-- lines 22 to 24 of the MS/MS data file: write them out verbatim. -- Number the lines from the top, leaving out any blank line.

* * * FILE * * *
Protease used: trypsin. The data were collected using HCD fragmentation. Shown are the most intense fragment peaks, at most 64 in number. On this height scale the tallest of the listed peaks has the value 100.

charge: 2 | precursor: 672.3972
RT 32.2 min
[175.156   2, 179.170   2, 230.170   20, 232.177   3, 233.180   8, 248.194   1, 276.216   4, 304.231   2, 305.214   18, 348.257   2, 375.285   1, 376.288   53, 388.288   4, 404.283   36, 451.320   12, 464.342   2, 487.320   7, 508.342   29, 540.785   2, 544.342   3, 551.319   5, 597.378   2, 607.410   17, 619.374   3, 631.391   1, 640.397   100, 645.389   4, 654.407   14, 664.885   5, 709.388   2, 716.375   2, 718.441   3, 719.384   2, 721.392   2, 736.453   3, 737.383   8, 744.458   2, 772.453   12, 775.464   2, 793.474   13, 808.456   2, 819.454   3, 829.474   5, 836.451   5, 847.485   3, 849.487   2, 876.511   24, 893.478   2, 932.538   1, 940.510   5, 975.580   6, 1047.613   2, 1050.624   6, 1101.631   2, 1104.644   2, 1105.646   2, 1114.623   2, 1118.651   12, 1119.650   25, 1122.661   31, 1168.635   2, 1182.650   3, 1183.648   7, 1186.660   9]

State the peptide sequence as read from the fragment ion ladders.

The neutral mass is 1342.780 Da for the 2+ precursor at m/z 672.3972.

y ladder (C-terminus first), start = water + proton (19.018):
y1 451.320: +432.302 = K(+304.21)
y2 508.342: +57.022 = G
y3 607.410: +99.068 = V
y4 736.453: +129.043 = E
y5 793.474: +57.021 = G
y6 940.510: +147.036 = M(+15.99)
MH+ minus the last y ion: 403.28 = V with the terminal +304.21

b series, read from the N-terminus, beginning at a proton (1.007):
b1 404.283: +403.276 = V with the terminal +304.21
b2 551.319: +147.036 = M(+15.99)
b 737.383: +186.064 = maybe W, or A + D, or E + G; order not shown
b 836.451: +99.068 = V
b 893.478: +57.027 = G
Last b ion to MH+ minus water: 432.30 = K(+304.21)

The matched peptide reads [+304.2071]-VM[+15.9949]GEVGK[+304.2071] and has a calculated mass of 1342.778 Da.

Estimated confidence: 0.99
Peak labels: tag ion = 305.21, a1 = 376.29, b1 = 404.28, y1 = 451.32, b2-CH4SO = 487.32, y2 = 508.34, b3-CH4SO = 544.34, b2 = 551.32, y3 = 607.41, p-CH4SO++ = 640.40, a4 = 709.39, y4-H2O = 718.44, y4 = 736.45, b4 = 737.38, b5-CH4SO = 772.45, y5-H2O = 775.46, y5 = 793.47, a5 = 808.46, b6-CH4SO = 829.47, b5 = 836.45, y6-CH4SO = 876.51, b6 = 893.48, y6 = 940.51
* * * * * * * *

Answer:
The matched peptide reads [+304.2071]-VM[+15.9949]GEVGK[+304.2071] and has a calculated mass of 1342.778 Da.

Estimated confidence: 0.99
Peak labels: tag ion = 305.21, a1 = 376.29, b1 = 404.28, y1 = 451.32, b2-CH4SO = 487.32, y2 = 508.34, b3-CH4SO = 544.34, b2 = 551.32, y3 = 607.41, p-CH4SO++ = 640.40, a4 = 709.39, y4-H2O = 718.44, y4 = 736.45, b4 = 737.38, b5-CH4SO = 772.45, y5-H2O = 775.46, y5 = 793.47, a5 = 808.46, b6-CH4SO = 829.47, b5 = 836.45, y6-CH4SO = 876.51, b6 = 893.48, y6 = 940.51